Vattenfall and Cementa take the next step towards a climate neutral cement

Vattenfall and Cementa are proceeding with the work of reducing Sweden's carbon dioxide emissions by five per cent by 2030. The results from the pilot study in the CemZero project show that the technical prerequisites exist for electrified cement production. The study gives the green light to investigating how a pilot plant can be built.

The climate challenge has proven to be even more urgent; not least after the IPCC's report, which clearly indicates the need for a transition within industry in order to reduce carbon dioxide emissions. The objective for CemZero is electrified cement production supplied with electricity from a fossil-free Swedish energy system. The first part of CemZero is now concluding and a final report has been submitted to the Swedish Energy Agency which has co-financed the study.

The pilot study has examined different technologies for heating in the cement process, with fossil-free electricity used as the energy source instead of conventional fuels.

"Achieving radical emissions reductions requires advances in technology. CemZero opens up an interesting path which we are looking forward to taking further," says Cementa's CEO Magnus Ohlsson.

"It is very positive that we can proceed with the work of electrifying the cement industry, it is one of the most important examples of new collaborations for technology development which can make a substantial contribution to the efforts to create a fossil-free future", says Magnus Hall, President and CEO at Vattenfall.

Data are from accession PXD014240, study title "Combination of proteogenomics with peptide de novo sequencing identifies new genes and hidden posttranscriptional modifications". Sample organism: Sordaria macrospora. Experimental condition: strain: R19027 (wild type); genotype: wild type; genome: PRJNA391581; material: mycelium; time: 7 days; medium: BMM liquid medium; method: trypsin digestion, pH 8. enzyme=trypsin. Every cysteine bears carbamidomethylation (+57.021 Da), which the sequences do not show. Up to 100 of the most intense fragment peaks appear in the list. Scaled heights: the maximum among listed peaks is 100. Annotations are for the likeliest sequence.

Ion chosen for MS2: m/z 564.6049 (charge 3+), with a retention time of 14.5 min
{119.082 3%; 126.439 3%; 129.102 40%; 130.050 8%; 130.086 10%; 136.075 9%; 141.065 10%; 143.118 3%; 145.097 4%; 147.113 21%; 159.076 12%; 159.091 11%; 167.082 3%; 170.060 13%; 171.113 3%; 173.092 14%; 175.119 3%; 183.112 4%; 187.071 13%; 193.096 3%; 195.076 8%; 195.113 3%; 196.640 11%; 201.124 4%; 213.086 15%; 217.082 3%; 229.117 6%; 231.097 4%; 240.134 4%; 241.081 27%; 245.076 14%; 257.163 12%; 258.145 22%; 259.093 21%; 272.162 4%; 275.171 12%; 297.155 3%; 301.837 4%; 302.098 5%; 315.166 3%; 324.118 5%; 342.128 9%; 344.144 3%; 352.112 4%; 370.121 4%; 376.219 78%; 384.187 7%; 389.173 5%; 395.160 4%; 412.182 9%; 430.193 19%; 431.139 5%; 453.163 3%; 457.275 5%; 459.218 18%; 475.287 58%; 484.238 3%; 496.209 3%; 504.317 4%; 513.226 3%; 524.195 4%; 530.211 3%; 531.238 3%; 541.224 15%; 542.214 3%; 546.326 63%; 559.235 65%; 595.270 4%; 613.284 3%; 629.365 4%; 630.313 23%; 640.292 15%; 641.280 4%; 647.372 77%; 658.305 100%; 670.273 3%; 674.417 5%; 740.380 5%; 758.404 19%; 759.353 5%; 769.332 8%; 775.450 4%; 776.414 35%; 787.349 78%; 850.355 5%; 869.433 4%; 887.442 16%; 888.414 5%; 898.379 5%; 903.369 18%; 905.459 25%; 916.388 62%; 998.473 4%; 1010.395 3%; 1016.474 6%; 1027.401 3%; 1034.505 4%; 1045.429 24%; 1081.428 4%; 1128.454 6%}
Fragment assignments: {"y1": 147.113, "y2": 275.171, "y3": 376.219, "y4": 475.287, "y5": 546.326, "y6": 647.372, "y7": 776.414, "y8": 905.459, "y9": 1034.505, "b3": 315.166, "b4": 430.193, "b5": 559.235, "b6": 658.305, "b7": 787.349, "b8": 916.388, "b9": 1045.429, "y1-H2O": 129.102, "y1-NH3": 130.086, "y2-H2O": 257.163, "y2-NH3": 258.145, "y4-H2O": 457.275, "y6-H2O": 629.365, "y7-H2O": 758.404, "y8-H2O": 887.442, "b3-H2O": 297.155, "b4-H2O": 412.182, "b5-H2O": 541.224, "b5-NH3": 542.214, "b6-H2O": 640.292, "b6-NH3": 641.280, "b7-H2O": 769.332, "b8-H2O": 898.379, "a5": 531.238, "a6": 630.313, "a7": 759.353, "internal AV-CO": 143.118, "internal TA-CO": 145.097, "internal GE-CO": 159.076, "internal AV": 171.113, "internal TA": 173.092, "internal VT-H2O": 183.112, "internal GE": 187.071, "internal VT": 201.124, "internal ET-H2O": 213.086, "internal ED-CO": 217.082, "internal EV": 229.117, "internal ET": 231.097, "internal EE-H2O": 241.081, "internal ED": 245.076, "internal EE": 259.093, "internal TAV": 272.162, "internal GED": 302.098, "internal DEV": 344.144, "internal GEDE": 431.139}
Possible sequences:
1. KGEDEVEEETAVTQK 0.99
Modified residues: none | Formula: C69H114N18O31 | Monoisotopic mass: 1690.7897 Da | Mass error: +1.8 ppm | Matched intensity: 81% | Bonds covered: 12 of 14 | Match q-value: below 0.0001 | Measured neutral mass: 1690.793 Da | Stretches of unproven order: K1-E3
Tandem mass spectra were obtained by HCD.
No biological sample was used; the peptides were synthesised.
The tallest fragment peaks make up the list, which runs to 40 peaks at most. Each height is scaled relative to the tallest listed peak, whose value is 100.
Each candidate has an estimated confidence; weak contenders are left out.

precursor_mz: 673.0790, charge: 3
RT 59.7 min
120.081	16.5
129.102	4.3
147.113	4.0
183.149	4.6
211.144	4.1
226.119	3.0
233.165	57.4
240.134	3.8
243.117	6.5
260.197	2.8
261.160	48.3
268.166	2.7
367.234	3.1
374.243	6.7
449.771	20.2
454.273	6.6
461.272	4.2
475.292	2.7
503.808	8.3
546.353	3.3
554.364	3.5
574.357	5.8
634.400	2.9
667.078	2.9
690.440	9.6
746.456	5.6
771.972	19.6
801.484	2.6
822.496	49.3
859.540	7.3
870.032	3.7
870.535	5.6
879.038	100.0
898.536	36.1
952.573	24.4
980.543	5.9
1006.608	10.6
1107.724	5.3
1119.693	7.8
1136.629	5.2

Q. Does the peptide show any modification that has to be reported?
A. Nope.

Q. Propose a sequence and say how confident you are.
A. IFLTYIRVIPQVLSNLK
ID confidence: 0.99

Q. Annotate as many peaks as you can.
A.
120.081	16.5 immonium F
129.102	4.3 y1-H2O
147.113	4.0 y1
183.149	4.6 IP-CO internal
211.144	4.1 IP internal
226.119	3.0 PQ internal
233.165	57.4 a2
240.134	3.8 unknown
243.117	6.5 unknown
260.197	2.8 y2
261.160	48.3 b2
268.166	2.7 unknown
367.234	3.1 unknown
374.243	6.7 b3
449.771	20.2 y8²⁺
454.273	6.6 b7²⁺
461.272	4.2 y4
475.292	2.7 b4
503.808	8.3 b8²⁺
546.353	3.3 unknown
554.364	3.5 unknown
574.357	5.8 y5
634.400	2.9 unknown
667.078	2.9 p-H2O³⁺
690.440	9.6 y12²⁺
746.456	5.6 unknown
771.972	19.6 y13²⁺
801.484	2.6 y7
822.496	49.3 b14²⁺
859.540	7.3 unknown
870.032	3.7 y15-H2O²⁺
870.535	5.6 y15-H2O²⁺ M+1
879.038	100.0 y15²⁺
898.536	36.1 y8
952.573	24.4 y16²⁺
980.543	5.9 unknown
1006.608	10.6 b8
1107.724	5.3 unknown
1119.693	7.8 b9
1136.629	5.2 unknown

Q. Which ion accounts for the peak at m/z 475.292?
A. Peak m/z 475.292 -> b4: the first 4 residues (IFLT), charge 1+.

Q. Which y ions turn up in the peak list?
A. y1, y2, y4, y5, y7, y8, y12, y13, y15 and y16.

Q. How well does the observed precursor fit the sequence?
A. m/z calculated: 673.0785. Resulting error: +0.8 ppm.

The study draws the following principal conclusions:

• Electrification of the heating in the cement process appears to be technically possible. Among other things it has been shown to produce a certain amount of cement clinker based entirely on plasma technology. This possibility needs to be verified through large scale testing.

• An electrified solution for cement is competitive compared with other alternatives in order to achieve radical reductions in emissions. The study demonstrates an approximate doubling of the production cost for the cement, but ultimately only entails a cost increase of a couple of per cent of the finished building or infrastructure.

• Simulations have indicated that any future electrification of Cementa's factory on Gotland would work well together with planned expansion of wind energy on Gotland, partly through an improved energy balance, but also through reduction of the maximum surplus capacity to which wind energy would otherwise give rise.

Achieving Cementa's vision of zero carbon dioxide emissions from cement products by 2030 demands a technological shift. For Vattenfall, the industrial project is a crucial part of the strategy of offering all its customers climate-smart energy and enabling a life free of fossil fuels within one generation.

Full scale electrified cement production would entail Cementa removing the need for the fuel, at the same time as the need for electricity would be significantly greater.

Electrification also facilitates the opportunity to more easily capture the process emissions of carbon dioxide which arise in connection with production, which simultaneously places requirements on a solution to store or use the carbon dioxide, so-called CCS or CCU.

The collaboration between industry, the energy sector and the Swedish Energy Agency is important for the project's success. The research initiative is also being strengthened together with Swedish universities. The continuation of CemZero means that Vattenfall and Cementa will be conducting an in-depth study during 2019 into how a pilot plant can be constructed. It will test the plasma technology in order to reduce technical risks and provide important information prior to scaling up and implementation.

For further information, please contact:

Karin Comstedt Webb, Sustainability Manager HeidelbergCement Northern Europe,, tel. +46 70-8649907

Magnus Kryssare, press officer,, tel. +46 76-7695607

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